Shakespeare’s Life and Times

Shakespeare, Sexuality, and Identity

World Pride is June 20-29th in Toronto! To celebrate, we look at the ways in which Shakespeare has dealt with sexuality and identity in the Elizabethan era.

As a society, we’ve come a long way in regards to the acceptance of those who identify as LGBQ or T. Consider that in the 16th and 17th centuries, coming out would have been detrimental to one’s social status, and that any person caught participating in a sexual act deemed unacceptable would be punished by law, often execution. There is some speculation as to Shakespeare’s own sexual orientation, particularly when examined in relation to some of his works. It can be argued that Shakespeare was able to work through his own concerns, frustrations, and sexual desires by writing them into his work.

Ben Arogundade offers a brief examination of Iago’s sexual orientation, and how it is supported by possible motives and his actions within the play, Othello. Arogundade considers that Iago may be jealous of Othello’s love and devotion to his wife, Desdemona. Arogundade also states that “Iago’s supposed gay attraction to both Othello and Cassio is given additional weight by the indifference and contempt with which he regards his wife Emilia, and indeed women in general — a component of Iago’s psychologically twisted personality and dark cynicism.”  Read the full article: http://www.arogundade.com/homosexuality-in-shakespeare-is-iago-gay-in-othello.html.

Antonio’s melancholic demeanor, and his devotion to Bassanio offer us another of Shakespeare’s works in which homosexual discourse is explored. At the top of the play, Antonio’s sadness can be attributed to Bassanio’s affections towards women. Over the course of the play Antonio makes significant sacrifices for Bassanio’s benefit including draining his financial funds to support Bassanio, and risking his life. These sacrifices offer support to the idea that Antonio and Bassanio share a bond that runs deeper than friendship alone.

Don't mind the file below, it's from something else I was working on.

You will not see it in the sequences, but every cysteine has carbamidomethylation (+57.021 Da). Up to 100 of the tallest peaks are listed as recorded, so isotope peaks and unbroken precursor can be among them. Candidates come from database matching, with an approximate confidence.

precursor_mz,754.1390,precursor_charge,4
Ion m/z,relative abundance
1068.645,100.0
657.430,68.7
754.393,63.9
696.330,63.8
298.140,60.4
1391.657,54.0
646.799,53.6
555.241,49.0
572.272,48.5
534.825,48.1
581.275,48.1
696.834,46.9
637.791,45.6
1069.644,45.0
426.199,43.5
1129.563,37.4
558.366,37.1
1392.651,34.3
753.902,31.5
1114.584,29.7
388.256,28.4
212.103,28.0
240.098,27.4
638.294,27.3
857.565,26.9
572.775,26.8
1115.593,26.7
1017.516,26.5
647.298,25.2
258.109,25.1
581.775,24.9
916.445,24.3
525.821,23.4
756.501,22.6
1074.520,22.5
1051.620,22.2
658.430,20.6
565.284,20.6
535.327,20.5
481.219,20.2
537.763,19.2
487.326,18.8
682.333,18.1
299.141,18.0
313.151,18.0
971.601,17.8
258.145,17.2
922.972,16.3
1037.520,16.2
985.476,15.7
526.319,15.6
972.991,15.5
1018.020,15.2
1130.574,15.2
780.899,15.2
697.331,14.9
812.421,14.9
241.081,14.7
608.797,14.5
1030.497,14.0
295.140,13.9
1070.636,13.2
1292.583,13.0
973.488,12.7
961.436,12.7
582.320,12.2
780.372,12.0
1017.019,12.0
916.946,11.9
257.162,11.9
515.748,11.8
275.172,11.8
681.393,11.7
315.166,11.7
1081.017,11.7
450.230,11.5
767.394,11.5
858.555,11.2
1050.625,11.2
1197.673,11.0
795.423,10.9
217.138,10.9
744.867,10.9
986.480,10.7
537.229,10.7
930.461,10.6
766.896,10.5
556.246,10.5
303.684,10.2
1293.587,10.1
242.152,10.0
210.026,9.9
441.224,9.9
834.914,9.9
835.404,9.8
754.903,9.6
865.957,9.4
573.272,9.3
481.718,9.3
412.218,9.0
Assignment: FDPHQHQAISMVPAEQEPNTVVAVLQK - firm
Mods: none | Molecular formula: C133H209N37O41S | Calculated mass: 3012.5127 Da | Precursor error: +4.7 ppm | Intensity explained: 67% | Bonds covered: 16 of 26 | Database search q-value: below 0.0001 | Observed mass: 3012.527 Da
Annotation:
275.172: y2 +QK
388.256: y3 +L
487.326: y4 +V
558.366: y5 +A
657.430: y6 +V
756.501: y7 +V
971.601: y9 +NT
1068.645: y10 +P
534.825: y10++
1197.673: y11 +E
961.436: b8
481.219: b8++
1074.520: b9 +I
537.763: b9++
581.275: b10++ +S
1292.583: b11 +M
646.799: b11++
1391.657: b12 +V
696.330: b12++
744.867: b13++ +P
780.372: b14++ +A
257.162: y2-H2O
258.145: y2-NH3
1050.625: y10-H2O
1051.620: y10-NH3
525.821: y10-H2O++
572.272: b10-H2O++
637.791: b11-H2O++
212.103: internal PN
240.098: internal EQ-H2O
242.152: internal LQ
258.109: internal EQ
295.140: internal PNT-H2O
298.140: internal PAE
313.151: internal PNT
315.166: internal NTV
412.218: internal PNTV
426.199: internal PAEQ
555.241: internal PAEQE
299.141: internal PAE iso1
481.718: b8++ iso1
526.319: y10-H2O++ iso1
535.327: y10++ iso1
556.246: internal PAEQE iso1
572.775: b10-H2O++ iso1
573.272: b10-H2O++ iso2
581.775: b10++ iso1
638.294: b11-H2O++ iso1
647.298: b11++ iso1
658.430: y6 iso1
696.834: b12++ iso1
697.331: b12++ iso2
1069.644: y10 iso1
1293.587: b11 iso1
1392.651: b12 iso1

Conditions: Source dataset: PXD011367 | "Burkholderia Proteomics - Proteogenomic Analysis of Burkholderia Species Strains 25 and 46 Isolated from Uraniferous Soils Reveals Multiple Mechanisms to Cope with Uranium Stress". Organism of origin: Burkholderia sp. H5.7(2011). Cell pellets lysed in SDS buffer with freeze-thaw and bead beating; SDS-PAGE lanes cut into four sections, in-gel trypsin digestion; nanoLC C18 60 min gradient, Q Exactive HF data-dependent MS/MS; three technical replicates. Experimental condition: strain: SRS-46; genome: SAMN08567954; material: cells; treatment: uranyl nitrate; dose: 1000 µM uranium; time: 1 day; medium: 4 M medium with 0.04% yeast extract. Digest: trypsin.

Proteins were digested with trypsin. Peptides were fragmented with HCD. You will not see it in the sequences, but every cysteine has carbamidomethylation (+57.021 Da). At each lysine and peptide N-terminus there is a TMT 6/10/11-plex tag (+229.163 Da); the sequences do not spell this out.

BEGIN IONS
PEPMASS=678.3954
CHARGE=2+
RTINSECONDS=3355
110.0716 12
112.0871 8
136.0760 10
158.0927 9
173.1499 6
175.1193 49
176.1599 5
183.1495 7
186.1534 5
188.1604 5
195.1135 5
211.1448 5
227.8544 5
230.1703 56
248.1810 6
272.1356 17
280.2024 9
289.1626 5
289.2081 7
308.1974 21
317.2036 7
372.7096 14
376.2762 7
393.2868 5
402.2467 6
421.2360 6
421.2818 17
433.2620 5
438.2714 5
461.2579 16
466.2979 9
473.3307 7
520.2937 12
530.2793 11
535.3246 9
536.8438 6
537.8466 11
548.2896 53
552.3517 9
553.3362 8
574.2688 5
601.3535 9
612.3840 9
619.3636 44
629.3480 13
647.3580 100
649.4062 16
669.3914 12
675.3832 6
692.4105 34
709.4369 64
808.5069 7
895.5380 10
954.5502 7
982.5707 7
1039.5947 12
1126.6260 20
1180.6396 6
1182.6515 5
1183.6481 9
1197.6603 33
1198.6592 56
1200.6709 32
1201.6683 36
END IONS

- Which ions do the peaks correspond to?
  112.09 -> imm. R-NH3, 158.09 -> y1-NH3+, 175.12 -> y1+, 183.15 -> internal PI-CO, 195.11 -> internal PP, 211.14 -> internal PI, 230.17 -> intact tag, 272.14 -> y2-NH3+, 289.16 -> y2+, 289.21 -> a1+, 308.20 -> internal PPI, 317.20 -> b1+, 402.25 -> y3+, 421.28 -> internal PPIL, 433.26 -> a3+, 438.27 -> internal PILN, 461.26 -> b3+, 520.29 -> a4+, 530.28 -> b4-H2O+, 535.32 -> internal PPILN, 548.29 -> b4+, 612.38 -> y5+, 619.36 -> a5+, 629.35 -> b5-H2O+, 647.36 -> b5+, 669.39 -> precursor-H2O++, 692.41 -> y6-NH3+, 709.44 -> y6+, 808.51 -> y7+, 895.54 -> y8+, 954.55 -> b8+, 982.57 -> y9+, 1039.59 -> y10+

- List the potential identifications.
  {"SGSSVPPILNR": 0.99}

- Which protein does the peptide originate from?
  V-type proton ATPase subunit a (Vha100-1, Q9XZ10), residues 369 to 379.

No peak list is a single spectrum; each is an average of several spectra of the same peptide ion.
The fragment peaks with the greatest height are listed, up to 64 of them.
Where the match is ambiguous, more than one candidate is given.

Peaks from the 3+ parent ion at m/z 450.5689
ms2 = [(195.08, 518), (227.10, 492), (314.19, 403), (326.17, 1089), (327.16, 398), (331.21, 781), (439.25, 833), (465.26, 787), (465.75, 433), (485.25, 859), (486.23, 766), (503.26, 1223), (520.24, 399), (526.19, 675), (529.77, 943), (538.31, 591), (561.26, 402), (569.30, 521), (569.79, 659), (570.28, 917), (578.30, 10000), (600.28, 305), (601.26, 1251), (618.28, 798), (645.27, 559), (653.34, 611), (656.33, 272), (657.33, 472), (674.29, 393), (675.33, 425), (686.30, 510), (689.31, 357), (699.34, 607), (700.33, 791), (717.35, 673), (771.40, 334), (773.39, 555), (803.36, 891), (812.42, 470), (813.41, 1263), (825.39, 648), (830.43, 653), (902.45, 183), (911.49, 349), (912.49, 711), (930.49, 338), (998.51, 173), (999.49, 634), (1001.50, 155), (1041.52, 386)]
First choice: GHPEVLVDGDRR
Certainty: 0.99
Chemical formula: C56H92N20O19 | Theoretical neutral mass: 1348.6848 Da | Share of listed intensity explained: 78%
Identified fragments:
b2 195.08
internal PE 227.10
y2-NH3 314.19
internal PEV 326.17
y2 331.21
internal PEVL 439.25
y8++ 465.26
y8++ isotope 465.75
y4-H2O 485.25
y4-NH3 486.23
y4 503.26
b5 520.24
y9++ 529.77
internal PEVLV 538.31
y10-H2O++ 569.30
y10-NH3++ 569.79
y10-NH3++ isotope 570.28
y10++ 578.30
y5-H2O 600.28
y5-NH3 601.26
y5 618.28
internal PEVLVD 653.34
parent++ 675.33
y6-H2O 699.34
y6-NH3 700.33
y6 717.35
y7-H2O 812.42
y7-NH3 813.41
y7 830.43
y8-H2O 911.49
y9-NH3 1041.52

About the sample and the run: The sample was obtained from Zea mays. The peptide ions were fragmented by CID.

A few of Shakespeare’s works play with gender identity in the form of cross-dressing. A few examples include As You Like It when Rosalind disguises herself as Ganymede, Twelfth Night with Viola disguised as Cesario, and The Merchant of Venice when Portia and Nerissa disguise themselves as a young male doctor and his clerk.

This is only a brief exploration of gender and sexual orientation within the context of Shakespeare’s works. There are numerous texts that address these issues, some of which I have provided a link below.

Additional scholarly texts that address gender, sexual orientation and Shakespeare:

http://www.academia.edu/1431514/Homoeroticism_in_Shakespeares_Merchant_of_Venice
http://www.academia.edu/331492/Sexuality_and_the_Cross-dressing_Heroines_in_Shakespeare
https://sites.google.com/site/mrculleton/essays-and-papers/homoeroticism-in-shakespeare-s-as-you-like-it
http://www.dartmouth.edu/~engl24/essays/jastrem.html
http://home.uchicago.edu/~jorgea/untitled%20folder/Rethinking.pdf

Wishing everyone a very Happy Pride!

Celebrating Birthdays in Elizabethan England

On April 23, it will be the 450th anniversary of Shakespeare’s birth, and will be celebrated all over the world! The question I had when I found out was the following: How would Shakespeare have celebrated his birthday when he was alive? Turns out most people didn’t celebrate their birthday in Shakespeare’s day, especially the poor, and there’s no indication that even monarchs celebrated their birthdays. There are very few records of birthdays being celebrated. Everyone had a saint associated with their birthday, and sometimes people would pay respects to that saint on their birthday.